Will Daniels, vice president of food safety at Earthbound Farm, works to reduce the risk of contamination while maintaining the ethics of a mostly organic operation. Earthbound requires its more than 100 growers to nurture the land by feeding the soil, rotating crops and maintaining a healthy ecosystem.
But food safety is a critical concern for Earthbound, which, like Dole, bought spinach from the farm blamed for the 2006 E. coli outbreak. Daniels sat on the committee that developed the safety standards in the marketing agreement, which Earthbound has signed.
Though he supports the agreement’s overall goals, Daniels is uncomfortable with several of its components. Considering that the E. coli outbreaks have been traced to bagged greens, he feels there should be as much focus on processing facilities as on fields. Earthbound tests for pathogens in its farms’ water and soil, but also in the raw products being processed.
Daniels also criticizes the marketing agreement’s anti-animal slant. “Some of those on the committee thought that the best way to take care of the wildlife is by putting fences in and taking out the habitat,” he says. “We don’t feel that putting up a fence is going to necessarily eliminate the risk.”
The push to remove non-crop plants is another bone of contention. “You may be increasing your risk [of E. coli contamination] by removing vegetation,” he says. “You’re essentially removing the habitat that the animal existed in, and then where’s the animal gonna go?
“Bacteria play an important role in our lives and in our environment, and moving more towards sterilization, I think, will actually present more risks and more dangers than working within the current environment. A scorched-earth policy does not ring well in our ears and is not the right answer. You need to have a balanced environment to grow healthy food.”
Backlash from small farmers
The produce packing and shipping industry may be forcing the new standards on leafy green producers, but some growers are pushing back.
Community Alliance with Family Farmers, based in Davis, Calif., is leading the opposition to the industry-wide effort to sanitize fields. “We are definitely campaigning against this,” says Kira Pascoe, CAFF’s food safety coordinator. “Right now, [the agreement] discriminates against biological and diverse farmers. We think there needs to be different standards for different kinds of farms.”
The marketing agreement makes no distinction between processed and traditional leafy greens, Pascoe notes. According to data from the U.S. Food and Drug Administration, 99 percent of illnesses caused by the E. coli strain since 1999 have been traced to bagged salad greens. That’s likely because one dirty leaf can contaminate thousands when they’re mixed together in the same water.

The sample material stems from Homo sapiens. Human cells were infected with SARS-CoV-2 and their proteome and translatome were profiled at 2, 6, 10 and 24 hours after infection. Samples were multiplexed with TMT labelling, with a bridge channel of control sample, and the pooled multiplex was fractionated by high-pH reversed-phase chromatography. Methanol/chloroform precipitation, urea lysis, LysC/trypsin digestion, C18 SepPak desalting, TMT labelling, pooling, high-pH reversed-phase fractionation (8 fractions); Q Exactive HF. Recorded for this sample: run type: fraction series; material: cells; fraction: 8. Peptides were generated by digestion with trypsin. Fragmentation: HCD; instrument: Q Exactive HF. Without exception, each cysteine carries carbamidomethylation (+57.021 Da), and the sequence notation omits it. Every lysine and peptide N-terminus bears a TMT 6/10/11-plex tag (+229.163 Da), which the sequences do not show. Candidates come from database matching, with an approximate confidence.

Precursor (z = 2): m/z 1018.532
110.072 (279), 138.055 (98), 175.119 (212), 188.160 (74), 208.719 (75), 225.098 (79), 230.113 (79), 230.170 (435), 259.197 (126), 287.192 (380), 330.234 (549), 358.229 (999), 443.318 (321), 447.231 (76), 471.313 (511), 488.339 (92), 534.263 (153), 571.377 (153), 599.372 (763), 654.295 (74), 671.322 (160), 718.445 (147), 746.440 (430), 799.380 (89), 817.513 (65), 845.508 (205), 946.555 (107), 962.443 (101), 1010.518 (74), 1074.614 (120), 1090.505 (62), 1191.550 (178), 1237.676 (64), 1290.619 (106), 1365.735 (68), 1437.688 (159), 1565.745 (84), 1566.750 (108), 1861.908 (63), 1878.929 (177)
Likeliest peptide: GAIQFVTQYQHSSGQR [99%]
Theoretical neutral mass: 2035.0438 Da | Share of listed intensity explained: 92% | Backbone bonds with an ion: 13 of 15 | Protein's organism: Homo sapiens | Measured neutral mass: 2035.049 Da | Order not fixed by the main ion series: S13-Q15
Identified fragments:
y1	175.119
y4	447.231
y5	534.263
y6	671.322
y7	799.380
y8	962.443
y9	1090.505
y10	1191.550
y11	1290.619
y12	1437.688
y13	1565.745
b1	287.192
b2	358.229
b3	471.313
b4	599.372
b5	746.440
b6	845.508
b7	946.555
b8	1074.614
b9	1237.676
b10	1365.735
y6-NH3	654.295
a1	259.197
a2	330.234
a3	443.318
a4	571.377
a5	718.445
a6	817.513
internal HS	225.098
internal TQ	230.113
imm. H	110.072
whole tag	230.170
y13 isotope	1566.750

In mid-November, the alliance lobbied U.S. Sen. Dianne Feinstein, D-Calif., to drop a proposed amendment to the federal farm bill that would have imposed the marketing agreement on all growers nationwide. Feinstein withdrew the amendment for a variety of reasons, according to spokesman Scott Gerber.
Meanwhile, the U.S. Department of Agriculture is accepting comments on whether it should enact industry-wide standards for leafy greens. In a recent newsletter, the Community Alliance with Family Farmers says such a move would “devastate traditional leafy-green farmers.” The group complains that the largest processors drafted and signed the marketing agreement, excluding small farmers and distributors. While the new rules may work for big operations, the alliance maintains they are impractical for small-scale and organic farmers.
The marketing agreement has prompted a sort of race to the bottom, imposing ever-stricter standards on farmers, in the alliance’s view. “Now, various buyers (such as chain grocery stores and fast-food chains) are competing with one another to see who can have the most extreme rules,” the newsletter states.
Desperate for data
On all sides, frustration is palpable that the science on food safety isn’t more conclusive. “Throughout this discussion it’s been an issue for the growers: Where do the standards come from and what supports them?” Perkins says. “We don’t want to be doing too much and we don’t want to do too little.”
But the mission to eliminate wildlife on America’s farmland may prove to be impossible. “Since the spinach outbreak last year, everybody’s aiming for zero risk,” Perkins says. “We realize we can’t get to zero. But in the wake of the spinach outbreak, we have a lot of people who think we should.
“If we could grow vegetables in a glass jar, we’d have a pretty high probability of eliminating risk,” he adds. “Short of that, we have some risk. The urgent need is more and better science on which of these precautions truly contributes to food safety.”